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Weak growth - the best that capitalism can offer
After the longest and deepest recession since 1945, which saw the economy shrink by 6% in under two years, a battered UK finally limped into 'growth' territory last week. City economists had expected GDP to expand by 0.4% over the October-December quarter, but the announcement that growth was just 0.1% has underlined again the deep structural obstacles that remain.
Brown's hopes of claiming credit for steering the economy through the minefield of financial meltdown and job losses were dealt an instant blow when the world's biggest buyer of government bonds warned: "The UK is a must to avoid. Its gilts are resting on a bed of nitroglycerin".
This was followed by the publication of an officially commissioned report into wealth distribution which revealed that Britain now has the highest level of income inequality since 1948. The richest 10% of the population are more than 100 times as wealthy as the poorest 10%.
Adding further to New Labour woes, the international credit ratings agency Standard and Poor then waded into the debate by downgrading Britain's banking industry, claiming significantly that: "The weak UK economy will continue to hinder the credit profile of the UK banking industry".
Even this anaemic recovery has only been made possible by an enormous injection of government support. The budget deficit has been expanded to a post-war record and teetering banks have been nationalised. Interest rates have been slashed to a historically low 0.5% since March 2009 and the Bank of England has purchased £200 billion of government bonds, through 'quantitative easing', which in essence means printing cash that banks can then lend to families and firms.
All these schemes, mirrored to one degree or another in the US, Germany, Japan and China have been designed to steer the world economy away from the precipice of depression. Even so, the last three years will enter the textbooks as the 'Great Recession', though that description won't begin to describe the suffering and plunging poverty levels experienced by millions of workers across the planet.
Britain may at last have joined most of the global economy in being jolted temporarily into life, but none of the fundamental factors that led to this synchronised crash have been resolved.
Put simply, the scope for profitable investment in production has not kept pace with the accumulation of capital, leading the capitalists into searching out easier and bigger returns. A big gap exists between the productive capacity of the economy and actual output.
Hence their obsession with exotic financial speculations that promised instant returns for little or no apparent risk, but ultimately led to what the deputy governor of the Bank of England called the largest financial crash of its kind in history.
Blair and Brown were happy to embrace and develop Thatcher's neoliberal market model, encouraging a largely unregulated banking system. Half of Britain's growth between 1997 and 2007 came from finance, construction and property. Over the same period, manufacturing shrank from 20% to 12% of national output.
Before the crash, bank assets were equivalent to four times national output - proportionately higher than in any other country except Iceland and Switzerland. Even Tory MP John Redwood observed that Britain is now 'a large bank with a medium-sized government attached to it'!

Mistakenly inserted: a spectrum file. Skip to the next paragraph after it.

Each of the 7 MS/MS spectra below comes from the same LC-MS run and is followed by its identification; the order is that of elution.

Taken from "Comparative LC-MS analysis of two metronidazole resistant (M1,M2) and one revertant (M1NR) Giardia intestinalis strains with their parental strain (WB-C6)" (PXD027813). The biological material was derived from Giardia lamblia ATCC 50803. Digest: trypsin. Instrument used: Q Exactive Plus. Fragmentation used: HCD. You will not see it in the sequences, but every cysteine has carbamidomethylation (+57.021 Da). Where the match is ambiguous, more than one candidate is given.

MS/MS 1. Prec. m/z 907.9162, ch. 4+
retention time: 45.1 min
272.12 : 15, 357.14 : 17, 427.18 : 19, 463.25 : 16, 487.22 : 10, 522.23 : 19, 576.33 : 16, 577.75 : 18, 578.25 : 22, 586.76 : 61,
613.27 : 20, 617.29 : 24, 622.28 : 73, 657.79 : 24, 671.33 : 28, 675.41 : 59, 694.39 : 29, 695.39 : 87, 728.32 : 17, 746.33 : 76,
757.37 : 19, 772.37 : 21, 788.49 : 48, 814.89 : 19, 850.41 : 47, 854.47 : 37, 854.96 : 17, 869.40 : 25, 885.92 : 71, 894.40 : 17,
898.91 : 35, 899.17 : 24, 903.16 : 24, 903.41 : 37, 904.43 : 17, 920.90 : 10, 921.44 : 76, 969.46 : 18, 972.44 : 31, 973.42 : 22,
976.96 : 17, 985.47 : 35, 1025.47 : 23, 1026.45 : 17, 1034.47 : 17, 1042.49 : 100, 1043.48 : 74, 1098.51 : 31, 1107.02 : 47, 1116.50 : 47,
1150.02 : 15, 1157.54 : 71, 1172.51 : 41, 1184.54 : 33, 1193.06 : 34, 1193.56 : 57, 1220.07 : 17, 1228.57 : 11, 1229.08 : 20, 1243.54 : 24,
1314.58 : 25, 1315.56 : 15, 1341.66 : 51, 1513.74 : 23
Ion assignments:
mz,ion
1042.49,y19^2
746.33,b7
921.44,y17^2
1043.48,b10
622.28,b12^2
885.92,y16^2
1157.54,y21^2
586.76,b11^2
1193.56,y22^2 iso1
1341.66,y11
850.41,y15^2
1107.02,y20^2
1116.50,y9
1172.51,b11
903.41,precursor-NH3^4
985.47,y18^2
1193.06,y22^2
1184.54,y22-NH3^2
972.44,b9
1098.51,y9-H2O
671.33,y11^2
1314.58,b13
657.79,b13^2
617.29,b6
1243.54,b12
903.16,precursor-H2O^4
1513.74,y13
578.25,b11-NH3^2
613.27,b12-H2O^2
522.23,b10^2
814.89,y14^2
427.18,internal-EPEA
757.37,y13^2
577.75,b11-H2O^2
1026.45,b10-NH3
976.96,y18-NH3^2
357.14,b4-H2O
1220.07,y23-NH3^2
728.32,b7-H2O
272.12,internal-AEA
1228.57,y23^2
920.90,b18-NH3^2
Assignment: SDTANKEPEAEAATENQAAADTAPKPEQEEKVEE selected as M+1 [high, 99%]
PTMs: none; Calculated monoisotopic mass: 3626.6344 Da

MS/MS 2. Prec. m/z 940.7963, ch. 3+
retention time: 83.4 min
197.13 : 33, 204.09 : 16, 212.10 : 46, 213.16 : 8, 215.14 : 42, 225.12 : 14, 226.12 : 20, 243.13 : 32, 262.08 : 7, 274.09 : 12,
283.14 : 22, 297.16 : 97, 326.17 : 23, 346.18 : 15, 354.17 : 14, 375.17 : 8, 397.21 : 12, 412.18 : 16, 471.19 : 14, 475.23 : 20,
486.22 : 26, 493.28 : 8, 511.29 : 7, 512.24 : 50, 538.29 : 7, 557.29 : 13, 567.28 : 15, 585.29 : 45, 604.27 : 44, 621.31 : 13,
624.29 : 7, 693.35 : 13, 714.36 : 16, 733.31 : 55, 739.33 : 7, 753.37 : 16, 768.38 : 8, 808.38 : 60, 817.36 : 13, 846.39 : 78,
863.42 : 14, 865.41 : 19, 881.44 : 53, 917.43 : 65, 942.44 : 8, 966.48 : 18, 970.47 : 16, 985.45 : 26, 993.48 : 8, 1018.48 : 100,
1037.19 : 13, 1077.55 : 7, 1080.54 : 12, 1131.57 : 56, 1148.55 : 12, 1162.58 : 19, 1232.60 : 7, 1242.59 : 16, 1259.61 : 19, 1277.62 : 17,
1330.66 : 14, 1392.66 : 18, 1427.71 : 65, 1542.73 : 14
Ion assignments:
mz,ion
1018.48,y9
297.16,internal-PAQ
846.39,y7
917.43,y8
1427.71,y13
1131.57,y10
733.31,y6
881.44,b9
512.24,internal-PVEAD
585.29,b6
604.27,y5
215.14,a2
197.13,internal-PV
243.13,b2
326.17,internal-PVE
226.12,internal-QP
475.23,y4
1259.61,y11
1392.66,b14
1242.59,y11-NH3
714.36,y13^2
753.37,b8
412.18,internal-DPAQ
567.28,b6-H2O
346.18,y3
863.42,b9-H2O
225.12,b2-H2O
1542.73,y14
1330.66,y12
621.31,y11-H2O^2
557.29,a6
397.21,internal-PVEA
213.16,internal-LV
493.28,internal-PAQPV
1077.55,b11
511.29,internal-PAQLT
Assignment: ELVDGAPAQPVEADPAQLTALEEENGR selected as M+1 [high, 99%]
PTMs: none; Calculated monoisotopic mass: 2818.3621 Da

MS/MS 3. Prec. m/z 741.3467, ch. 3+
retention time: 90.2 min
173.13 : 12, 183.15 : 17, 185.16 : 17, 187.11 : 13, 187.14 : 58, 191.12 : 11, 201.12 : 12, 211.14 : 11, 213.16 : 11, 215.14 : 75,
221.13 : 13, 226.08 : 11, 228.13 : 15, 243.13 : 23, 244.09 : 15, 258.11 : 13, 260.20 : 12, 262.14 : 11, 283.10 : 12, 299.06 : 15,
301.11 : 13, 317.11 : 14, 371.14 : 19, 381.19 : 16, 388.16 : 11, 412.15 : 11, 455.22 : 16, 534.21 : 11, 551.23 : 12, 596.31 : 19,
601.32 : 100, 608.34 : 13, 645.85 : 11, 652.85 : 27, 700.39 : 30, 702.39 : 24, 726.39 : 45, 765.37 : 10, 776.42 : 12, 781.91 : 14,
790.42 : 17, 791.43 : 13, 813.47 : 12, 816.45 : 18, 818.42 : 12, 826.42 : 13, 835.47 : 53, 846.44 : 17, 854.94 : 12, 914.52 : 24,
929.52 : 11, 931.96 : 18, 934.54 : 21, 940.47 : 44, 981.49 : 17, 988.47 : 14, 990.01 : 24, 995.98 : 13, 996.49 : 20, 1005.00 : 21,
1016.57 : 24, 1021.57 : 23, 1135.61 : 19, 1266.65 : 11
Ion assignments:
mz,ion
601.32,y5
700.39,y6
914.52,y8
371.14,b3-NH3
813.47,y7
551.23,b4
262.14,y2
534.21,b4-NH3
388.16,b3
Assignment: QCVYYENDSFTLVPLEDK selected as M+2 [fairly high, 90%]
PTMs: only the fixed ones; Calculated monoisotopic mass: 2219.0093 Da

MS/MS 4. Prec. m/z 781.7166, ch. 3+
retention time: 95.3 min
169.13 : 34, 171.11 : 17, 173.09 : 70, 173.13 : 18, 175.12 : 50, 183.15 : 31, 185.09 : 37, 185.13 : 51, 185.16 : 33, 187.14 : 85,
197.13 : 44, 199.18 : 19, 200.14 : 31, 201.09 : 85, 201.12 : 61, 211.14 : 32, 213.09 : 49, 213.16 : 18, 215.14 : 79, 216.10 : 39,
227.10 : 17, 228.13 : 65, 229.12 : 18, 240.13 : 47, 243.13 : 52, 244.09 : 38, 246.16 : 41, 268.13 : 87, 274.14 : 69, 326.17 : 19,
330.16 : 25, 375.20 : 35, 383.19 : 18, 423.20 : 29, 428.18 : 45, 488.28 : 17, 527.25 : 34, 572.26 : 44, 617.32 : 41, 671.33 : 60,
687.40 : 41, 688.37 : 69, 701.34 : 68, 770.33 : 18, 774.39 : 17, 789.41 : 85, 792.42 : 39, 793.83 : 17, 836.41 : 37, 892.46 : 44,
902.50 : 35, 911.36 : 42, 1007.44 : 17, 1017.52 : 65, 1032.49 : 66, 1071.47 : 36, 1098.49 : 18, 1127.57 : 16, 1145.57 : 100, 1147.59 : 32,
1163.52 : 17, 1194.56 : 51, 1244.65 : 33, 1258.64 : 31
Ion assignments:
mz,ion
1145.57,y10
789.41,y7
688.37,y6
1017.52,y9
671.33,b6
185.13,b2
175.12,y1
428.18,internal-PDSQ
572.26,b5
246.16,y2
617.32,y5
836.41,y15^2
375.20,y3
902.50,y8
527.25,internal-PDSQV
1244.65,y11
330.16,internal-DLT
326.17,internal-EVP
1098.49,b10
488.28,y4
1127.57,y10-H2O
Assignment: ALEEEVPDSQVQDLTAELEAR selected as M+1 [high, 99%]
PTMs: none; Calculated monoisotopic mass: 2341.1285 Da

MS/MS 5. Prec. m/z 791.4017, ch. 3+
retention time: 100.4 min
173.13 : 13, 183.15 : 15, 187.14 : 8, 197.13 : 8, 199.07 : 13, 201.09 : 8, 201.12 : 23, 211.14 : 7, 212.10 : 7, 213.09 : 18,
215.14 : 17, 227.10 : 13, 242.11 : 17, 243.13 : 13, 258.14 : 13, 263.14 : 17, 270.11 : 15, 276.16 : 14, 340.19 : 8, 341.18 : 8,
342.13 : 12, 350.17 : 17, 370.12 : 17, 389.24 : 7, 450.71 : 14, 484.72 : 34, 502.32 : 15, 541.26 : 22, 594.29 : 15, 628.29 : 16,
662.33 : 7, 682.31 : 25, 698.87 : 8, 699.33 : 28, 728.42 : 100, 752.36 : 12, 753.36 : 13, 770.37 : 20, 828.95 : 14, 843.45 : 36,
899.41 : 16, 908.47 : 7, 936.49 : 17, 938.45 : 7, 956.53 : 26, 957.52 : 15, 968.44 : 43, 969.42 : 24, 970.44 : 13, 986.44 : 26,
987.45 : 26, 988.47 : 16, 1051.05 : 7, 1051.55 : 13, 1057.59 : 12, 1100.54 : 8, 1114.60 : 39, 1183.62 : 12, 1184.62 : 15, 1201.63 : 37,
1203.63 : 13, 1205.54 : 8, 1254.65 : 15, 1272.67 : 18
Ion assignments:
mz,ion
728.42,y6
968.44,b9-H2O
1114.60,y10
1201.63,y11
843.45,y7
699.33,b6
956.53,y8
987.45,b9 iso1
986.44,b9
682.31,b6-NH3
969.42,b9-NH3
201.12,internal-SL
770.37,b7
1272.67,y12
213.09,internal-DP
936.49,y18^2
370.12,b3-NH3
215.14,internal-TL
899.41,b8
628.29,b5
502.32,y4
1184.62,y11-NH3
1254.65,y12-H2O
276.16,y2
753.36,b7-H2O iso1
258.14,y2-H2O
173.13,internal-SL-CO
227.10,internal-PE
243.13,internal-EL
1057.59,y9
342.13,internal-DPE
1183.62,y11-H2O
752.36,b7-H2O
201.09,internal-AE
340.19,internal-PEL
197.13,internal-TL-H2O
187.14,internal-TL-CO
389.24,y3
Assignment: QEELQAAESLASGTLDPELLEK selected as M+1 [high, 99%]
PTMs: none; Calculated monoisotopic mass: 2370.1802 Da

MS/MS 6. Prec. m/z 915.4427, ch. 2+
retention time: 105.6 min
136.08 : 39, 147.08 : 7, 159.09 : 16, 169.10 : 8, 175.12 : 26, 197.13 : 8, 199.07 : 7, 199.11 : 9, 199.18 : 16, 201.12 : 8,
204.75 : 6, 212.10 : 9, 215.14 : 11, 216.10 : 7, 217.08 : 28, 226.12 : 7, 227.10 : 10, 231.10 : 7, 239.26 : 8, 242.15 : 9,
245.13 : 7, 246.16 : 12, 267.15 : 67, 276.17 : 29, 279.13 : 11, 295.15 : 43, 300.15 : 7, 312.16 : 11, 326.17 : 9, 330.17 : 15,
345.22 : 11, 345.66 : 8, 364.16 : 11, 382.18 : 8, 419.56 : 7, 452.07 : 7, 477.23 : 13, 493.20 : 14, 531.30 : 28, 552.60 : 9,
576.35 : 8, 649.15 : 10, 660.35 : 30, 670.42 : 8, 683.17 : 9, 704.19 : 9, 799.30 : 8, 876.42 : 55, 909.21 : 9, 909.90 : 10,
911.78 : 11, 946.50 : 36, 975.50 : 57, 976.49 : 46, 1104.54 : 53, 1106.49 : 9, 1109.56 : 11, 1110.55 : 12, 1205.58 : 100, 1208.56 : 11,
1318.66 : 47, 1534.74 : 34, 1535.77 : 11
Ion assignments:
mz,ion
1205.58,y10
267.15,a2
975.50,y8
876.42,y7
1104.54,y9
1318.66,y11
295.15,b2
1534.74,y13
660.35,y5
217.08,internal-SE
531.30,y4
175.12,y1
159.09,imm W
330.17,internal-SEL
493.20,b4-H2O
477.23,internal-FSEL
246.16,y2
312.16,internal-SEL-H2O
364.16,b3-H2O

Working people have borne the pain in the last two years as jobs have haemorrhaged with high street names like Woolworths, Dolcis, Borders and MFI disappearing. Household debt, relative to income, is still only slightly below its peak, making more likely a prolonged weakness in private spending.
Many workers borrowed heavily against the rising value of their homes before the crash. 28 months on, house prices have plummeted by over 20% and may not rise to their August 2007 peak until the mid-2020s, conjuring up a renewed threat of negative equity.
With a general election due, the leaders of the three main parties, Brown, Cameron and Clegg are fighting over a miserable inheritance. All demand massive cuts to restore the state of public finances. With the budget deficit forecast to equal 12.6% of GDP in 2009-2010, PriceWaterhouseCoopers has said that spending needs to be cut twice as fast over the next four years as implied in the last budget. That would mean cuts of 11% a year across departmental spending. If health is to be ringfenced, the figure rises to 15%.
These threatened attacks on public sector jobs, wages and pensions, combined with the ending of quantitative easing, will exacerbate the already very real risk of a double-dip recession.
The trade-weighted value of the pound has fallen by almost 25% since 2007, which improves the situation for British exporters, but a sustained rise in exports is limited by the weak state of British manufacturing, the fragile world outlook and the fact that other countries too are looking to export aggressively.
The OECD predicts UK growth of 1.2% in 2010, but even if a double dip recession is avoided, any upswing will be muted because consumer spending, which makes up nearly two-thirds of GDP, fell 3% in 2009 and is likely to remain stagnant.
A great period of austerity opens up for workers if the main parties have their way, with household finances squeezed through higher taxes and vicious cuts.
A long, flat bottom of weak growth is the best that capitalism can offer. This is our spur to challenge and replace their diseased system.
In The Socialist 3 February 2010:
War and occupation
Socialist Party NHS campaign
Youth fight for jobs
Socialist Party news and analysis
Trade Unionist and Socialist Coalition
Socialist Party workplace news
International socialist news and analysis